In the article the value of educational tourism in the university education system is considered as a technology of educational, scientific and cultural development of a student. International educational tourism as a technology of development of a student is investigated on the basis of personal experience of the author, received thanks to the participation in the academic cooperation project between Mari State Technical University (Russia) and Concord University (USA) in the sphere of service and tourism. International educational tourism is considered as an additional resource of the educational process.
The article discusses the phenomenon of interconnected glocal hospitality communities which have recently spread over the world in the context of the internet development and cultural globalization processes. It focuses on a typical community of users of CouchSurfi ng.org, a major social hospitality network in St. Petersburg. The author argues that, in the framework of this web service, there occurs a transformation of virtual groups of users localized in various spots of the globe into actual interconnected glocal communities which shape shared identities, norms, values, and practices among its members.
This article discusses current approaches to the study of morality as a predictor of individual behavior. Integration of personological and socio- psychological approaches opens new perspectives for considering the relationship between moral judgment and moral action. «Self» is considered as a «point of intersection». «Moral Self» is the center of attention in a number of personological as well as socio — psychological research directions. The total consideration of three factors — cognitive aspects of the morality (representations, values, judgments), the components of Self (moral self-esteem and the place of morality in the structure of Self) and situational infl uences (threat / support of the moral Self) — allows to predict individual behavior.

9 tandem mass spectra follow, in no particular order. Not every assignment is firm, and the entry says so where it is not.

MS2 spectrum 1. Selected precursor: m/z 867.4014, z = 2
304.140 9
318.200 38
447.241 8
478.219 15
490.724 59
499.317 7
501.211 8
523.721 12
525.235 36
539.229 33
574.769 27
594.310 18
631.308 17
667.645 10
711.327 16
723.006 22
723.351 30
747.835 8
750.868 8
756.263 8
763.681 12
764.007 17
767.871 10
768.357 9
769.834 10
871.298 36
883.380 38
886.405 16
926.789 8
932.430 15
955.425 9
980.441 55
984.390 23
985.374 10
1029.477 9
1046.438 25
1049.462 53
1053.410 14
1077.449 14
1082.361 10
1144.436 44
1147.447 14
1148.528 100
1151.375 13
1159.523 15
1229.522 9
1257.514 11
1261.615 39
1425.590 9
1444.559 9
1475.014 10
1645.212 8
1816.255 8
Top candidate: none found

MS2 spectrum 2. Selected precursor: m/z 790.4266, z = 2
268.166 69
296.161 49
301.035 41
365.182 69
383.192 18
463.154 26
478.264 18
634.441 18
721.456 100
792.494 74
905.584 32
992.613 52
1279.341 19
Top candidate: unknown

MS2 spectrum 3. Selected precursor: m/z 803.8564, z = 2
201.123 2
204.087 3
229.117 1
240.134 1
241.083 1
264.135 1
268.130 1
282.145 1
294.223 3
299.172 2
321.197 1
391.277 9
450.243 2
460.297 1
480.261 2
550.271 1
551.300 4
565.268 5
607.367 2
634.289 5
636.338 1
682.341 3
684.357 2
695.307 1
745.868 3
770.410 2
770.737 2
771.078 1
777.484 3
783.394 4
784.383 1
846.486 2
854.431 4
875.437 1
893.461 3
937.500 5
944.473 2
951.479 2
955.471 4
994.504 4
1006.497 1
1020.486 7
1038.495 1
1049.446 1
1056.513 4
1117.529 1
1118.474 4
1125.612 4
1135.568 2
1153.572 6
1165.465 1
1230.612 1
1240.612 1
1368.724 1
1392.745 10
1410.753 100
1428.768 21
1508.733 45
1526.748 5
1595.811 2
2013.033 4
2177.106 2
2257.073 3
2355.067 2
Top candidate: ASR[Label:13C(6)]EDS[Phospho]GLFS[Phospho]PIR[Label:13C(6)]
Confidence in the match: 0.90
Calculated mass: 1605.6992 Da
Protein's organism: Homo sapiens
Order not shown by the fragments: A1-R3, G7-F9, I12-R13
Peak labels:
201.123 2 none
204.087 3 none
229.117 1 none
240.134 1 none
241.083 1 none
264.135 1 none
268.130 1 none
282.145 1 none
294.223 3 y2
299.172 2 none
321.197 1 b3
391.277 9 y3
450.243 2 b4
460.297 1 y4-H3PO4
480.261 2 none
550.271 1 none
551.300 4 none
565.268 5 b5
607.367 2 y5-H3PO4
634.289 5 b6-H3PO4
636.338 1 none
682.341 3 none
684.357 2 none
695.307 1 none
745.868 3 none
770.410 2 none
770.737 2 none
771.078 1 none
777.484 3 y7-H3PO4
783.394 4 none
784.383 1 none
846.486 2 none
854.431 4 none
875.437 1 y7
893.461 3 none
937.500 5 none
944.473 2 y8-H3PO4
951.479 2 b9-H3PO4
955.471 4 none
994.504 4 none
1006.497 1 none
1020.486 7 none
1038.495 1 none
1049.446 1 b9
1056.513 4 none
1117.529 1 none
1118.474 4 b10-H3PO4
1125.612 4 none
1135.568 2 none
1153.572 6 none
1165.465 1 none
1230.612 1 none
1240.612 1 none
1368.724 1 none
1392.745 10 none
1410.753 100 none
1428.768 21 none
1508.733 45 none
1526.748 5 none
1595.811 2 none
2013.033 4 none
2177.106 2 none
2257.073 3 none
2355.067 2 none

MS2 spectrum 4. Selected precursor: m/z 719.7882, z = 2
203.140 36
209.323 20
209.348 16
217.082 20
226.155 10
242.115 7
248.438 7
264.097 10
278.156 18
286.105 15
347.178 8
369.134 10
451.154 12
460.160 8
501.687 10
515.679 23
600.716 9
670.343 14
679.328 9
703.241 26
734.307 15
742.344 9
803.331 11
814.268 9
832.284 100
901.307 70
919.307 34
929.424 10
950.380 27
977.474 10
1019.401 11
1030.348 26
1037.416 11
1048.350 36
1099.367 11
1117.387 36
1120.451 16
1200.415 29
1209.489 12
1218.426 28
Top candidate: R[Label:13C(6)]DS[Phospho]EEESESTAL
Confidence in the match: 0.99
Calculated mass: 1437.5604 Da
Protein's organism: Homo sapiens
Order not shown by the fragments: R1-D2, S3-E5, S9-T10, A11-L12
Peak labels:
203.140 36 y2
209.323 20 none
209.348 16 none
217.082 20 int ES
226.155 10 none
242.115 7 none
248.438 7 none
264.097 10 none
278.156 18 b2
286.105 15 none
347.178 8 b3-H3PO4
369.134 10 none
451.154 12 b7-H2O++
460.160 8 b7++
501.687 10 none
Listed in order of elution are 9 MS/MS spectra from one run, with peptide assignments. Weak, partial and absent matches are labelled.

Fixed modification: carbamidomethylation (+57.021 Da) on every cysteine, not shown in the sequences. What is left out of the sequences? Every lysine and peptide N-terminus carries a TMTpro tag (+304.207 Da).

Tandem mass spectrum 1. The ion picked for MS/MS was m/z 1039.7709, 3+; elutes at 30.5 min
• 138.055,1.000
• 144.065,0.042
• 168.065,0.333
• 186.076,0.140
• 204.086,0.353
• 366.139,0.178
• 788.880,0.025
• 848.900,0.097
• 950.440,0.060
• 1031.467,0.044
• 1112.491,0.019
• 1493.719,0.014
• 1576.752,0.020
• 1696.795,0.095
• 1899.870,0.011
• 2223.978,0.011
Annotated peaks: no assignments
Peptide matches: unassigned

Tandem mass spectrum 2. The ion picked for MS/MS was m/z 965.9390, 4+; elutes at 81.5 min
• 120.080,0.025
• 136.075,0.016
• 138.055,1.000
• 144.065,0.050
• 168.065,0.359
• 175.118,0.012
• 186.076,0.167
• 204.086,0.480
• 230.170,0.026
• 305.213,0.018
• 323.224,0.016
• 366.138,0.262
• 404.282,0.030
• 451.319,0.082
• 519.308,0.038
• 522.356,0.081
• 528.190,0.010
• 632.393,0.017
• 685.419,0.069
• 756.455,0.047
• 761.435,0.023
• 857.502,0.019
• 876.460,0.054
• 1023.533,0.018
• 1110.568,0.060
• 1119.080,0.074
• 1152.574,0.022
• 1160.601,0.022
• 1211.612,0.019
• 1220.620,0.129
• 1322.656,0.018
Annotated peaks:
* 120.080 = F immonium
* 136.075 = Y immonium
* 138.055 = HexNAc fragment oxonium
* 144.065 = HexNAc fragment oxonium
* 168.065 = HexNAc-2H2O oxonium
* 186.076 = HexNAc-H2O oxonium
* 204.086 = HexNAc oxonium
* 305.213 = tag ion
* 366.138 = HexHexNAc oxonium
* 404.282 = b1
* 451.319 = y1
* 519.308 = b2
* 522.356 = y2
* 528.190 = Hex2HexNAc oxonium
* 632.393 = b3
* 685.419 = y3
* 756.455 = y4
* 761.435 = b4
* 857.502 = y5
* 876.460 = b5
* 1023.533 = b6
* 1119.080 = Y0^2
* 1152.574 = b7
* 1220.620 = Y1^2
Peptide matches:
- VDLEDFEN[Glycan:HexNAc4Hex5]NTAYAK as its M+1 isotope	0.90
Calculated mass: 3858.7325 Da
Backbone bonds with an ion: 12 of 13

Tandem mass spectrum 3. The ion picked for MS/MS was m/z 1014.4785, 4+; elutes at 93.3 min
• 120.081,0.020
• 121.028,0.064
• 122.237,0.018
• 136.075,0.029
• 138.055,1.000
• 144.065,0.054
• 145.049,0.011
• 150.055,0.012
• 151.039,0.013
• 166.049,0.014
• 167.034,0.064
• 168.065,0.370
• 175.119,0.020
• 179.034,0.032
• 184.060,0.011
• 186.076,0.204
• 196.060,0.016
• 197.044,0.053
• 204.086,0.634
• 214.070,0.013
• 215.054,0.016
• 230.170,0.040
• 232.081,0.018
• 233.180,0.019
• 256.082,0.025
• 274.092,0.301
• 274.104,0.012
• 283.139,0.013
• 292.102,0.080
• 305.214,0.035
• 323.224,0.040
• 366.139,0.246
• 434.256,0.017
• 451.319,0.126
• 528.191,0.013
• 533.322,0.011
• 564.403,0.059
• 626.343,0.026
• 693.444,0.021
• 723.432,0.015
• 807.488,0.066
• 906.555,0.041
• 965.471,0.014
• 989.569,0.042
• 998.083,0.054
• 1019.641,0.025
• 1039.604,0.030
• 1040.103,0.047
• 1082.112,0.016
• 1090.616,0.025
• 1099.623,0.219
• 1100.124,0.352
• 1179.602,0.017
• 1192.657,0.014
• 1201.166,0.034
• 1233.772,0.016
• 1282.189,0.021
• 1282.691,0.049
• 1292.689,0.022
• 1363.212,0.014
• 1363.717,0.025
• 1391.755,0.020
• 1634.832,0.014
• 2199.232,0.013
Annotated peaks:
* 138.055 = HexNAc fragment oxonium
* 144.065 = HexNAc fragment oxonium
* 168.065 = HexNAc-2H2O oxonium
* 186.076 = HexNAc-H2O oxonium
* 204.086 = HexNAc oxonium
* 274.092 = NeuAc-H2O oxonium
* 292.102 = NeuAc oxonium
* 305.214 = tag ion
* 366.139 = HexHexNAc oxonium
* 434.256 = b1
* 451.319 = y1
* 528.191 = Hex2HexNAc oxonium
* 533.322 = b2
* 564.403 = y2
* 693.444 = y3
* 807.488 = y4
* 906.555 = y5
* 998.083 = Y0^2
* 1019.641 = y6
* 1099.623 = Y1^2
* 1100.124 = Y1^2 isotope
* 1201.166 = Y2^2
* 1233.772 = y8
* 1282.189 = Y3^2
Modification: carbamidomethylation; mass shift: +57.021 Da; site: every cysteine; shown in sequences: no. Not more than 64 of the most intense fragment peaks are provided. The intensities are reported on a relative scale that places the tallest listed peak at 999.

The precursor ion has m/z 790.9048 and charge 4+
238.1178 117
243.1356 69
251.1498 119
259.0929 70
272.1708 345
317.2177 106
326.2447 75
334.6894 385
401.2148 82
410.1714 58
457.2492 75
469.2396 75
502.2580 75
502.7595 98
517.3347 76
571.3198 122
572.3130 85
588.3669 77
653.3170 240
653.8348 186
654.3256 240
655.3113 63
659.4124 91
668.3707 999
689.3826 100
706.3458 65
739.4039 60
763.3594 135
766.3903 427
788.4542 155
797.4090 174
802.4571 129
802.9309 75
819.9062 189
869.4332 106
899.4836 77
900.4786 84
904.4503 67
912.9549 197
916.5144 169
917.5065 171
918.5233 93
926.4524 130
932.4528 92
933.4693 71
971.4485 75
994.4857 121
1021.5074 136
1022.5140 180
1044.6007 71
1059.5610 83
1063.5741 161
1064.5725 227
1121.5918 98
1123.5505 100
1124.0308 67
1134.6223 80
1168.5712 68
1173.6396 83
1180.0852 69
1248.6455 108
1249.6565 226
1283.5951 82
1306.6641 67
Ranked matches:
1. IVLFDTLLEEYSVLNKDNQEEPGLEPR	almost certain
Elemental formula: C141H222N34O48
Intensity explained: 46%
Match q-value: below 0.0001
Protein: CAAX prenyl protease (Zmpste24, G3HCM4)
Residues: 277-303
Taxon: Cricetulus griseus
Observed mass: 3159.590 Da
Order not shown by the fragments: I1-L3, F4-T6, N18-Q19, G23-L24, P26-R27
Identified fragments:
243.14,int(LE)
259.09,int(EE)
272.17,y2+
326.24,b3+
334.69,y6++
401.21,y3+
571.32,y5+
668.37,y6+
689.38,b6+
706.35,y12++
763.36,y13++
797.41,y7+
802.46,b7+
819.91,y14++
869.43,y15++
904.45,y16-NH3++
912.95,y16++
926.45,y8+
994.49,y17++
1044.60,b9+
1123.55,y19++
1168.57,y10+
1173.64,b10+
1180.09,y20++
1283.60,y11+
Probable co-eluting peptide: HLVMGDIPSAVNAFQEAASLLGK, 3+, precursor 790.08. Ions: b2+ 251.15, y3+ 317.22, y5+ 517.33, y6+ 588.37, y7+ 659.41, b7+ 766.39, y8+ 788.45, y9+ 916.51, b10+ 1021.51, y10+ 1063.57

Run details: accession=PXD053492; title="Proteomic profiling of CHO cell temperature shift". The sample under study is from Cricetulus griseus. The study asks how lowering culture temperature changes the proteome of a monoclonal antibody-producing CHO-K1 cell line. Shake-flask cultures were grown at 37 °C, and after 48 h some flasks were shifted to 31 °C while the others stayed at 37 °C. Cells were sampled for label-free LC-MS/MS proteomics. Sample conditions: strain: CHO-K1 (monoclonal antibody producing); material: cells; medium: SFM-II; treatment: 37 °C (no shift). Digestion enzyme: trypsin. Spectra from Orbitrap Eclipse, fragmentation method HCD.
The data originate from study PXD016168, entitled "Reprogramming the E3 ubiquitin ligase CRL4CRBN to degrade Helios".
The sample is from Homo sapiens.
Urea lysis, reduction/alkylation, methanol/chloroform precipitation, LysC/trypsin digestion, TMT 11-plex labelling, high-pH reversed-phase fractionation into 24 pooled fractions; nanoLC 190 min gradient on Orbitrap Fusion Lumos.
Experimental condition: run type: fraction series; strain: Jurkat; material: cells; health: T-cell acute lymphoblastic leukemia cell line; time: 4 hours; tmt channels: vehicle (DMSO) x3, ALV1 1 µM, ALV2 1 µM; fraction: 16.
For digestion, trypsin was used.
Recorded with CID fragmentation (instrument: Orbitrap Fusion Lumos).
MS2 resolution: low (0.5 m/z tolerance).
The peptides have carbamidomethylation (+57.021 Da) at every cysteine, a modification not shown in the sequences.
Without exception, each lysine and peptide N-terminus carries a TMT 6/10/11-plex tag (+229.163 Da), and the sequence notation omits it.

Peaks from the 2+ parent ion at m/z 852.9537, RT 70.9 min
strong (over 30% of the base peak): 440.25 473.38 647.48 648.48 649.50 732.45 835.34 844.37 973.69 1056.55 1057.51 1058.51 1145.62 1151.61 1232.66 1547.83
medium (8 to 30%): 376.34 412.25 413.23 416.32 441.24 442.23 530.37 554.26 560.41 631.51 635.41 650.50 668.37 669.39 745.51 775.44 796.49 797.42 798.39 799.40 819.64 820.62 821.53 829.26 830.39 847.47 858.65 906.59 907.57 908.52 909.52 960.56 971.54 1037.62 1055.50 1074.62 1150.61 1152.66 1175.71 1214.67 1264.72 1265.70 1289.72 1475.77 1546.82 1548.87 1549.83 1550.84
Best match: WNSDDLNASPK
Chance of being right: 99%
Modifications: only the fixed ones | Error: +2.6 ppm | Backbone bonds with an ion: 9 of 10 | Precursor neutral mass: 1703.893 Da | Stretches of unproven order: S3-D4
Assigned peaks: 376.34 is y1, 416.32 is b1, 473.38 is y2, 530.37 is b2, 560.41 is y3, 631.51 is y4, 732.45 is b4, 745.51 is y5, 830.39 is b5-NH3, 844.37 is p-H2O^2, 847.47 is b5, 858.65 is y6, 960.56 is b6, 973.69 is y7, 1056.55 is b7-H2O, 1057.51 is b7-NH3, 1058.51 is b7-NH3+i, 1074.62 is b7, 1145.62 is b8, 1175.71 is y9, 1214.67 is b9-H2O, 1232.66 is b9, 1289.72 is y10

This paper begins by outlining the two-sided ‘ethical challenge’ that international sociology faces in the 21st century. First, formulating the ethical stance of a sociologist towards the subject of disciplinary inquiry and the potentially involved social groups. Second, elaborating the adequate research tools for studying the ethical dimension of globalizing social reality. We conduct a critical analysis of the current literature on these issues from the Global Sociology perspective. We show that the ‘value-involved’ Global Sociology is the only possible mode of successful and appealing international disciplinary practice. However, existing ‘value-involved’ approaches are Eurocentric by nature and lack sensitivity to the ethically diverse global social reality. We propose the conceptual framing of ‘Ethically Responsible Global Sociology’ as a new vision of our discipline in the global world.
The present catalogue contains abstracts for some 150 volumes, among which books, periodicals, miscellanies, published by the Institute of Philosophy of the Russian Academy of Sciences, the principal institute in Russia for academic research in all kinds of philosophical knowledge. These works, written by eminent Russian scholars, cover such fi elds as the history of Russian, Western and Oriental philosophy, ethics and aesthetics, synergetics and epistemology, social and political philosophy and concentrate on problems that have attained particular importance in the age of globalization and growth of national self-consciousness.